On my first camping trip we drank the water out of the lake with our bailing buckets. I remember lying in the tent listening to my stomach growl. We were lucky no one got Beaver Fever – Giardia.
Then we entered the days of lugging water jugs across portages. Water was like gold – it was rationed and guarded to ensure there wasn’t a drop spilled. The alternative was boiling lake water – a time consuming and fuel intensive process. We never used iodine tablets, but that was an option some people chose.
Finally we discovered water filters. These small light weight hand pumps were a life saver and allowed for longer canoe trips. The filter system made it possible to pump water right from the lake into a water bottle. Perfect!
We have used our trusty PUR Hiker pump water filter for years. It works great. We never had any problems. When it was time for a new water pump we replaced it with the same model. Many of our friends used the PUR as well. We have camped with people using a Katadyn hand pump and only one person had problems. We carried our pump in a small bag so it was protected and easy to pack. The bag also made it easy to hang so the pump could drain.
How it Works
There is a hose that leads from the pump to the water. Near the end of the hose there is a small acorn shaped filter. Just above this filter there is a small piece of foam that floats on the surface of the water to keep the filter from getting too close to the bottom of the lake. Using the pump handle the water is drawn up and into the body of the filter where it passes through the filter cartridge. The water comes out of the hose at the top of the filter and into the water bottle.
We always knew if someone screamed while pumping water it was likely an encounter with a prehistoric snapping turtle, emerging mysteriously from the depths. We assume turtles are attracted by the bobbing acorn just below the surface. It is a very weird and startling experience.
We bought an adapter for our Nalgene bottles which made it even easier to get the water into the bottle without spilling. We recently added a large plastic Nalgene canteen to our gear. These bags are light and they fold up so they don’t take up much room in a pack. Having a bag of water that you pumped in the evening means a quick cup of coffee in the morning – very important for groggy campers.
There is such solitude in the water pumping task. Sitting on the shore early in the morning or late in the day is magical. One of my all time best camping memories was on the shores of OSA lake early one morning. The surface of the water was still, there wasn’t a sound. The sun was starting to warm the air – it was going to be a perfect day. I saw two canoes coming up the lake heading toward the portage. It was a group of twenty somethings getting an early start to the day. They were all singing “American Pie”. It appeared that this group actually knew all the words. They would have made their baby boomer parents so proud.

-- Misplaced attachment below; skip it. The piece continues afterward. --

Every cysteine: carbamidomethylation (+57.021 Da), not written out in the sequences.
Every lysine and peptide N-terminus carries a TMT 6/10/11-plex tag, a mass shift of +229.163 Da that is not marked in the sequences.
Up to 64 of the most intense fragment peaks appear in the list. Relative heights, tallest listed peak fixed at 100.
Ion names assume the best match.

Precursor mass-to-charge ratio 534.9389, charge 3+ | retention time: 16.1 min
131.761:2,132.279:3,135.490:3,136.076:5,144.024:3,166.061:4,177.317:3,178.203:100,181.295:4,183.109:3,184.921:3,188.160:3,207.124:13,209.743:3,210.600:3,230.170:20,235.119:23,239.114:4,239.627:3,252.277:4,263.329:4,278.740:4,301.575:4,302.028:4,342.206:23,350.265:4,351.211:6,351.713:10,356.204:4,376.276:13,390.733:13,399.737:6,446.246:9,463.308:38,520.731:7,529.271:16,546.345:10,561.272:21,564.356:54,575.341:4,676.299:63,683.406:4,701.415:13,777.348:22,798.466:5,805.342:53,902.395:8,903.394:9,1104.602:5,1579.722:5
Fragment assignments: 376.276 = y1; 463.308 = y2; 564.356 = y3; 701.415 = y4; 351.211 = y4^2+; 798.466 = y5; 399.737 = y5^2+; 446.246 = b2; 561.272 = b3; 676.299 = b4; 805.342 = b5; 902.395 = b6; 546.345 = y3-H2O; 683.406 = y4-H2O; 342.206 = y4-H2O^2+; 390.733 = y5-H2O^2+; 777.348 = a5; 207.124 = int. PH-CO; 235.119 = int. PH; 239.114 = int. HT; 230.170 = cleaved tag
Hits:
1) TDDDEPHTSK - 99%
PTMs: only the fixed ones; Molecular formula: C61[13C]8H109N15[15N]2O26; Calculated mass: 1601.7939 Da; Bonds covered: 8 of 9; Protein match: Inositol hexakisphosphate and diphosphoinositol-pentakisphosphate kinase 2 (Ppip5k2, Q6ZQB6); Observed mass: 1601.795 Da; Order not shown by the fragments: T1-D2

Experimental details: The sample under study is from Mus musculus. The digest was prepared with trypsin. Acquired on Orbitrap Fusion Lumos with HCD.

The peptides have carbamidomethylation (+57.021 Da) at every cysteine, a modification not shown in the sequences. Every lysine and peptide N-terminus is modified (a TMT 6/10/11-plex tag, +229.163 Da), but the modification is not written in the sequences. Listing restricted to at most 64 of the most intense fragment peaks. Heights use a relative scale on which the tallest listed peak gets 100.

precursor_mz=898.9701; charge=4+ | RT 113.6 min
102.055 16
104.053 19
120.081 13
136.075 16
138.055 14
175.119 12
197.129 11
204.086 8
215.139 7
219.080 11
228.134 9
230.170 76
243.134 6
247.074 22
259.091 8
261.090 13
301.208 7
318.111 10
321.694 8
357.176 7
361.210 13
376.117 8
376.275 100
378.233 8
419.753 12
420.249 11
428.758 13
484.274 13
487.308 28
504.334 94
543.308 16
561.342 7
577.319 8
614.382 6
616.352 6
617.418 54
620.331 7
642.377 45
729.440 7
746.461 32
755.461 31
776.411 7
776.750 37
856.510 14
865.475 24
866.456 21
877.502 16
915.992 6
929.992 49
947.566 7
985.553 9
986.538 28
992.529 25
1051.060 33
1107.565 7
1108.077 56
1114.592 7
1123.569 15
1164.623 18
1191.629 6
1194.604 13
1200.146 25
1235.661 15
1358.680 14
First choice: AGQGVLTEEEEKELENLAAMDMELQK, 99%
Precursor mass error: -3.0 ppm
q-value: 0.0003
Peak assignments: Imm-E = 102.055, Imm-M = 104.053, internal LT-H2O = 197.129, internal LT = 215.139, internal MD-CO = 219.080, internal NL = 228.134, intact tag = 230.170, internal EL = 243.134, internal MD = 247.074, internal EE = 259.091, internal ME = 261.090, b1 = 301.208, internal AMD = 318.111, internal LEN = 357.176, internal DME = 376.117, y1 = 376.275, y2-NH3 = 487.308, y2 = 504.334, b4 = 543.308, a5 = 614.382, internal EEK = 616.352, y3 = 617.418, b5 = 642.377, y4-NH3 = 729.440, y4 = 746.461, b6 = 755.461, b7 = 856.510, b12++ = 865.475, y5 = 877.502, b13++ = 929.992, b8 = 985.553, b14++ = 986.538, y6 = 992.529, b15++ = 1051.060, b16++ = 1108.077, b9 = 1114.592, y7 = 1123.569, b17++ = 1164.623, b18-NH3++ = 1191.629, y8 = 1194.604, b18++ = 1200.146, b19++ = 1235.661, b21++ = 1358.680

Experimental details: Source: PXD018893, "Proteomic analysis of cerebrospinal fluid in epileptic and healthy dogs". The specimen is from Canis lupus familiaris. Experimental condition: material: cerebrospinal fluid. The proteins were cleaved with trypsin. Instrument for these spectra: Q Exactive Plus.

As time went on squatting at the shore to pump water became less appealing. For most of us it became a knee issue. Finding a nice flat rock, next to the water wasn’t always an option. Pumping water soon became a job that was put off hoping that someone else would jump in and do it. No one in our group ever fell in, but when you stand up after pumping, the head rush and numb feet make this a real possibility.
At some sites, reaching the shore isn’t easy. This means someone needs to paddle out in the canoe to pump water. While this can still be beautiful, it does take a bit more effort, especially on windy days. It is also the last thing you will want to do at night or early in the morning when other campers are already sitting by the water drinking coffee.
Thank goodness water filters continued to evolve. The people who design water filters must have known that baby boomers would still want to camp in the back-country.
How it Works
With these new filters all you need to do is scoop up some water into the water bag. If you keep the water bag handy in the canoe you can do this as you are arriving at your site. Once you reach shore you just hang the bag from a tree and let gravity do the work for you.
The water flows from this bag of lake water, through a filter cartridge and down a tube. There will be a tap on the hose for turning the water on and off. Ideally you can have the hose drain into a second bag that collects the potable water. This bag will have a spout you can use to release the water into your water bottle or a pot.
I must admit we were the hold outs in our group. I think we thought it was a bit too easy. We also get attached to our gear and we are a bit routine. But after spending two trips watching people turning a tap to get water, lots of water, we were sold. Well actually we were sold but we didn’t buy – we were given a new MSR AUTOFLOW Gravity Filter as a gift.
We love it! We will still take the PUR on short trips or on hiking trips but on longer canoe trips our new filter is the way to go!
We also find that now that most of our meals are dehydrated, we use a lot more water for cooking. Gravity filters are just so convenient!
MSR AUTOFLOW Gravity Filter – The advantage with our model is the filter placement; it’s external to the actual water bag – it’s on the line. This is a big improvement from the earlier models. This means you can back flush the filter cartridge to clear it. Outdoor Gear Lab Review.
Katadyn – We camp with people who are happy with their Katadyn filter. These models have the filter inside the bag which isn’t as handy as the external filter.
With any water filter, there are a few steps when you get home. Keep the instructions for cleaning handy – if you take the time to follow the cleaning steps your filter cartridge will last a long time and you won’t have any unpleasant surprises when it’s time to pack for your next trip.